Francisco J. Matus1 y Christian R. Maire G.
Every soil has a limited capacity to physical-chemically protect organic matter from biodegradation in its clay and silt particles. Thus, the rates at which carbon (C) and nitrogen (N) are mineralized in soil should be related to the degree of C saturation in those particles. In this study the authors investigated the hypothesis that the decline in the amount of C in clay and silt particles from coarse to fine textured soil is due to a reduction of the specific surface area of clay and silt fractions in clay soils. The relation between the mineralization rates of C and N to the degree of C saturation in the clay and silt particles was also investigated. Six cultivated soils (cereal) and three non-cultivated soils (Medicago sativa L.) were sampled at 0-20 cm depth. All soils were ultrasonically treated and gravimetrically separated into fractions > 50 µm (sand) and < 50 µm (clay and silt). All fractions and whole soils were analyzed for organic-C and the specific surface area with ethylene glycol monoethyl (EGME). Moreover, there was a close relation between the degree of C saturation and the mineralization rates. However, there also was a good relation between the total organic C of the soil and the mineralization rates. This coincided with the fact that a good relation between the soil organic carbon and the degree of carbon saturation was found. Our results partially explain the hypothesis that the mineralization rates are more related to the degree of C saturation than to the soil texture (% clay and silt) and soil organic carbon.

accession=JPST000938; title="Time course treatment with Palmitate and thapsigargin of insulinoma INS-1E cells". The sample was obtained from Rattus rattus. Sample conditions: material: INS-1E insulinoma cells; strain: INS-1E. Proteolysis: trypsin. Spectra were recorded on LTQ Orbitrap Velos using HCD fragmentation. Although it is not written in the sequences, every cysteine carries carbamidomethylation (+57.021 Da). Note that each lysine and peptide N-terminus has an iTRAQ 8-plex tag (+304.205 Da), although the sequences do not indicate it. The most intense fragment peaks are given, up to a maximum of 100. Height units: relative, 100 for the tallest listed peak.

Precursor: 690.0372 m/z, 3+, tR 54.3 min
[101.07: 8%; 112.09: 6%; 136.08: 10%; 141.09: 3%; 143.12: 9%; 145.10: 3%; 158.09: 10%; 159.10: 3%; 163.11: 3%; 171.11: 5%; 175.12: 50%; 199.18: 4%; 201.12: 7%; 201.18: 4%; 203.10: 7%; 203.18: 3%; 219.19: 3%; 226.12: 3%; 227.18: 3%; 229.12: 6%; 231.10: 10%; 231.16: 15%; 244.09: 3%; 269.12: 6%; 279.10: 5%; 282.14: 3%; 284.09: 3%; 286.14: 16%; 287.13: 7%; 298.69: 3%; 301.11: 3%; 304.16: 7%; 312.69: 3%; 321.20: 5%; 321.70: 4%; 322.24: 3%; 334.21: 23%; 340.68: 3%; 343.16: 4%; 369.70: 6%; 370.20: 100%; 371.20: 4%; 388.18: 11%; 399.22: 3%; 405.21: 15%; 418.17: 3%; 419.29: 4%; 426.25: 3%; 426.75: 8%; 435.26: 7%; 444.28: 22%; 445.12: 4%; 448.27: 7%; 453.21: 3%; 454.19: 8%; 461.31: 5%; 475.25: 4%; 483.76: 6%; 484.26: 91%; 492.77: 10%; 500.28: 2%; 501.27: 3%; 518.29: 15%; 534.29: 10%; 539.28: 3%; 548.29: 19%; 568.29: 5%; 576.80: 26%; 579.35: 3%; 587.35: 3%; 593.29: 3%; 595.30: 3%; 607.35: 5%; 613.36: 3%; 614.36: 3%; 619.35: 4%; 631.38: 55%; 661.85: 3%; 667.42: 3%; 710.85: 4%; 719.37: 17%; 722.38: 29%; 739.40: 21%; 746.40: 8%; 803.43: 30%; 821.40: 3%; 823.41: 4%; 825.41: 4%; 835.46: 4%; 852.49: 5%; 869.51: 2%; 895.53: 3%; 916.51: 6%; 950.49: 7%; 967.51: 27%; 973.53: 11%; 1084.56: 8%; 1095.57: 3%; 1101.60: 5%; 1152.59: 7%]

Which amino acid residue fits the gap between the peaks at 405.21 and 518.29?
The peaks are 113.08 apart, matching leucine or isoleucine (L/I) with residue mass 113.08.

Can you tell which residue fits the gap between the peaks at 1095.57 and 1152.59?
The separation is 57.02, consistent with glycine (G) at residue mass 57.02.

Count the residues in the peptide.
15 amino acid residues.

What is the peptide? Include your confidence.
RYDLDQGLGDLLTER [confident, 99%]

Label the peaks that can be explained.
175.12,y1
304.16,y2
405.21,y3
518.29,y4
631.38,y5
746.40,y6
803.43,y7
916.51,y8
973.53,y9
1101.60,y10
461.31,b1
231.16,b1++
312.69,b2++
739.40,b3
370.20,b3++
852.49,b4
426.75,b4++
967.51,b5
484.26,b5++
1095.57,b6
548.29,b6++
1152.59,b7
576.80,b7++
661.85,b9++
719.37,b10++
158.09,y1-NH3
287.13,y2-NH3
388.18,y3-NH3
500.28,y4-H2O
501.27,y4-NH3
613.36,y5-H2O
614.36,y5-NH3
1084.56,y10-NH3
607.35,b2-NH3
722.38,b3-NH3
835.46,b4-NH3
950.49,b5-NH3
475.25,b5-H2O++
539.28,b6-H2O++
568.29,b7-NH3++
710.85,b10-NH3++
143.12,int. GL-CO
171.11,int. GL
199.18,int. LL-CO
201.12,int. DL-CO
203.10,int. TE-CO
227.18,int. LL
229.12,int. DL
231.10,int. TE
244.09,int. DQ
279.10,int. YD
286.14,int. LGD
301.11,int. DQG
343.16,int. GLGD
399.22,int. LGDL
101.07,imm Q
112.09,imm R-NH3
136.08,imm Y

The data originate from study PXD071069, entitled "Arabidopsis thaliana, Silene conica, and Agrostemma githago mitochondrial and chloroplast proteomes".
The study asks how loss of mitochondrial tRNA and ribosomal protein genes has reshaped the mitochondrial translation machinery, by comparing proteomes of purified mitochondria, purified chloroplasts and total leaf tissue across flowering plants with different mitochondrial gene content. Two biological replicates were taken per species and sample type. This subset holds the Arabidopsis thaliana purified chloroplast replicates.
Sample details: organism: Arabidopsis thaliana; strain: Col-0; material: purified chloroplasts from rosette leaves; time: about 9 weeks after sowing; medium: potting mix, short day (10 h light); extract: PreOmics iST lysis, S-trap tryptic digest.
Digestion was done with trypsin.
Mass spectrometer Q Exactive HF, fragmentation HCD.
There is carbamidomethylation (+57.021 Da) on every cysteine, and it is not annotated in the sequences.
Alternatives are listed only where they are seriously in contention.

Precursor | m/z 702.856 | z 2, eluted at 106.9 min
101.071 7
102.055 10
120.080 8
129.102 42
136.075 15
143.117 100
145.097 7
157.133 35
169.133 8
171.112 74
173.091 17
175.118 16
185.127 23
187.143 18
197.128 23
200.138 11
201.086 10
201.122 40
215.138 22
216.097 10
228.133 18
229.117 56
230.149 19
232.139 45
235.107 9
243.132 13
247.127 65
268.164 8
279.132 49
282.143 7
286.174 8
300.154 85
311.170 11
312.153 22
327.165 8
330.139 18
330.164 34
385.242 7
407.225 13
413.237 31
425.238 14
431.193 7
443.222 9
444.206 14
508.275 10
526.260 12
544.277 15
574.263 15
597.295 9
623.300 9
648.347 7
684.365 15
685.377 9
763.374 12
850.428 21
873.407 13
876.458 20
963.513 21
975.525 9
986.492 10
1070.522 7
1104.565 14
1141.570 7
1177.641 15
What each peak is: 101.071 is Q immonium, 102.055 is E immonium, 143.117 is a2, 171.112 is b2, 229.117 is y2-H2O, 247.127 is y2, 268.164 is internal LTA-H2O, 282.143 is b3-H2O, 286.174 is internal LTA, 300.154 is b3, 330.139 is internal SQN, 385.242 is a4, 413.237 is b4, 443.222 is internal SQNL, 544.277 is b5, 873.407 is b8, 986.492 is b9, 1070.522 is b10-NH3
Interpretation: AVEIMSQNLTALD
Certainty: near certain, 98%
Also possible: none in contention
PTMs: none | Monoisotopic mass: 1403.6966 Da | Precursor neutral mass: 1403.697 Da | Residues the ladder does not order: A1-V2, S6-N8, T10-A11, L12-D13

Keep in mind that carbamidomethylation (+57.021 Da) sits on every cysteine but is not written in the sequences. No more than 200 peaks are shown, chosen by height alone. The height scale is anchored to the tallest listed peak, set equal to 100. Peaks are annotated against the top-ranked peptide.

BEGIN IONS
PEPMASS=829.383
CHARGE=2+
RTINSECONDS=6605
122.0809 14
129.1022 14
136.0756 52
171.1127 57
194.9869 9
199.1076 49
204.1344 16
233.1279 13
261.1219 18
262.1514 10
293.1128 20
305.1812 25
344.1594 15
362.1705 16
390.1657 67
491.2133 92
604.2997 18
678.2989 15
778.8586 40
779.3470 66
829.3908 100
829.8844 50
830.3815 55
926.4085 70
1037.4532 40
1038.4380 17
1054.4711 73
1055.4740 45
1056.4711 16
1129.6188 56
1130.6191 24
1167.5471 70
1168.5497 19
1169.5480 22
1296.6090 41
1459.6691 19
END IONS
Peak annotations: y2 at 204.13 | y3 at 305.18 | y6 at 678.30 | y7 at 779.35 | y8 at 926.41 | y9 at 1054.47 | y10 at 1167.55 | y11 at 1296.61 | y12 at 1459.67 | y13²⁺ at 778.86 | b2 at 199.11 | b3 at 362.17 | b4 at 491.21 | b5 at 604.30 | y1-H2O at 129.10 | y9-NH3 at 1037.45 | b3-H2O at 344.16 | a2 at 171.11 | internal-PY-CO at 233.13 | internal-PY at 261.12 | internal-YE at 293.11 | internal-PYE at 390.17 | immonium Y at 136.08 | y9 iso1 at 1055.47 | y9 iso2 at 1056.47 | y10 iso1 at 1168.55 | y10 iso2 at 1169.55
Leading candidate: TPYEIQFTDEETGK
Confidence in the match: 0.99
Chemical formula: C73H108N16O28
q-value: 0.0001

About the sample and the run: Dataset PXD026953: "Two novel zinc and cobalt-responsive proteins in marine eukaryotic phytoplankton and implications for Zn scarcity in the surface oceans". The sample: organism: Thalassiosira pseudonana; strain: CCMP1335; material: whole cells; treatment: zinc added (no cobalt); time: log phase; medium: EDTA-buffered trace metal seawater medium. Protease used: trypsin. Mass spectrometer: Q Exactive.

Key words: organic matter, sand, clay, specific surface.
1 Universidad de Talca, Facultad de Ciencias Agrarias, Casilla 747, Talca, Chile. E-mail: email@example.com.